Recently, the world was blessed to learn that "Warner Bros has set up an untitled drama that teams Gibson and screenwriter Joe Eszterhas on the telling of the heroic story of Jewish warrior Judah Maccabee." I can't wait! One of Hollywood's most popular misogynist, racist, anti-Semites (great article by Phyllis Chesler detailing this) is teaming up with another powerful misogynist great article by Alex Cranz on his sins, but also well detailed in the book-that-changed-my-life, Backlash by Susan Faludi) to bring a classic story of Jewish empowerment to the big screen. I'm so excited it is causing me to write horrible run-on sentences.
Courtesy of Zuma Press
Actually, they kind of are the perfect team to bring this little tale to life. In 2009, I learned that the Maccabee revolt started after a woman in a prominent Jewish family got married. It seems that the custom was that the governor could rape any bride, so she stood up at her wedding, and ripped open her gown. Shocked and horrified, her brothers tried to drag her away. She stood her ground and said that it was a disgrace that they tried to protect her "valor" at the wedding but would surrender her to be raped later. Her brothers realized their foolishness and declared war. (See: Women at War, a helpful explanation albeit sort of mistitled by Chana Kroll.) I cannot wait to see how Eszterhas stages that dramatic scene: breasts flashing everywhere, crotch shots - crotch shots! You know how Joe loves the Madonna/whore complex and damsels in distress who need to be avenged.
Also, the Maccabees were religious fanatics and fundamentalists who essentially terrorized Jews who chose to practice slightly differently. Michele Alperin explains that "the Maccabees are portrayed in the First Book of Maccabees as religious zealots, murdering coreligionists who had chosen the path of Hellenism:"
When this apostate Jew steps up to the altar, Mattathias kills him as well as the government official and then tears down the altar. Mattathias declares, "Let everybody who is zealous for the law and stands by the covenant follow me" (I Maccabees 2:27). With this self-conscious echoing of the words of Moses when confronted with the Golden Calf – “Whoever is for the Lord, come here” (Exodus 32:26) – First Maccabees begins its justification of Maccabean zealotry.
I bet Mel is salivating over the opportunity to have a super bloody scene in which he gets to act all self-righteous and impose his "pure" religious views on others! Nothing like some good, old fashioned violence in the name of God right after a big, humiliating nudity scene!
Oddly enough, this film does not seem to have whipped up a positive response in the Jewish community. Stefanie Gordon wrote about the news of the film, "Yes, it's unfortunately true...for all we know, Judah Maccabee, pole dancers, and Sharon Stone will all share screen time." (Seriously, though, I am thinking that is a best case scenario.) Renee Ghert-Zand at The Forward's Arty Semite blog frets:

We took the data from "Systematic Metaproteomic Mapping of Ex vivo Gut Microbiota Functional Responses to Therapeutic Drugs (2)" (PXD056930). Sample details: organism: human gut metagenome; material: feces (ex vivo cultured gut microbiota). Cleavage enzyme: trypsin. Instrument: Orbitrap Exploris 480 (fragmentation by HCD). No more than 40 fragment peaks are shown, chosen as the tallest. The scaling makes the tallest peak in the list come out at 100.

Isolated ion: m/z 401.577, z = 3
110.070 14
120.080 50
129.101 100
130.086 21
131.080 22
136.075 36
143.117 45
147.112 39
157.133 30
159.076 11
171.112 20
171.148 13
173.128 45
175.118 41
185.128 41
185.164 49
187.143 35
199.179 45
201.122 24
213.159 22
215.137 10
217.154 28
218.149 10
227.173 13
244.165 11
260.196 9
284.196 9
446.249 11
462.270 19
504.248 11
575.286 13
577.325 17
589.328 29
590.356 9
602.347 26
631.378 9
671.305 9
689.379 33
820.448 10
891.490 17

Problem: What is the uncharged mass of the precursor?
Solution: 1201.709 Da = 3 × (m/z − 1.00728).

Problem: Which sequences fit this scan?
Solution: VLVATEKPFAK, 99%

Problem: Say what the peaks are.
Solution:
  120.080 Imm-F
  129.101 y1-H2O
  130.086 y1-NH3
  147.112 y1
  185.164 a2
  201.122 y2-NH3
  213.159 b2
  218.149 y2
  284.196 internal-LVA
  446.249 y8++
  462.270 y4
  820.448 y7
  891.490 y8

We all know what happened when the conservative Catholic Gibson made a film about one famous Jew in history. It’s unsettling to think what might happen when he makes one about another. We’re guessing that it would be nothing less than a miracle for Gibson to get this story right.
All of this had me wishing that Eszterhas and Gibson did a little more research and decided to make a movie about Jewish heroine Judith instead. It's full of sex and violence also. According to the Jewish Women's Archive:
In the second century B.C.E... the town of Bethulia was besieged by the cruel and domineering Holofernes, the Assyrian emperor Nebuchadnezzar's top general. If Bethulia fell, the whole country would come under Assyrian control. Discouraged, the city's elders agreed to surrender if they were not rescued within a few days. Judith, a young widow and most unlikely savior, challenged them to take responsibility for the survival of their famine-stricken community. Accompanied only by her maid, she set out for the enemy camp. Smitten with her beauty, Holofernes invited her to a banquet. When he fell asleep in a drunken stupor, they were left alone in his tent. After praying for God's help, Judith took his sword and decapitated him. With the Assyrian army thrown into confusion, she urged the Israelites to launch a surprise attack; they emerged victorious.
The other positive thing is that there is a maid involved. Thanks to "The Help," people love historically inaccurate portrayals of oppressive societies. It will be like "The Help" crossed with, um, well, I'm not sure since there aren't too many action movies with women stars beheading sleazy men. Just imagine what our friends Gibson and Eszterhas could do with such great material!
Then again, maybe we should leave poor Judith and her maid out of it. Oy vey.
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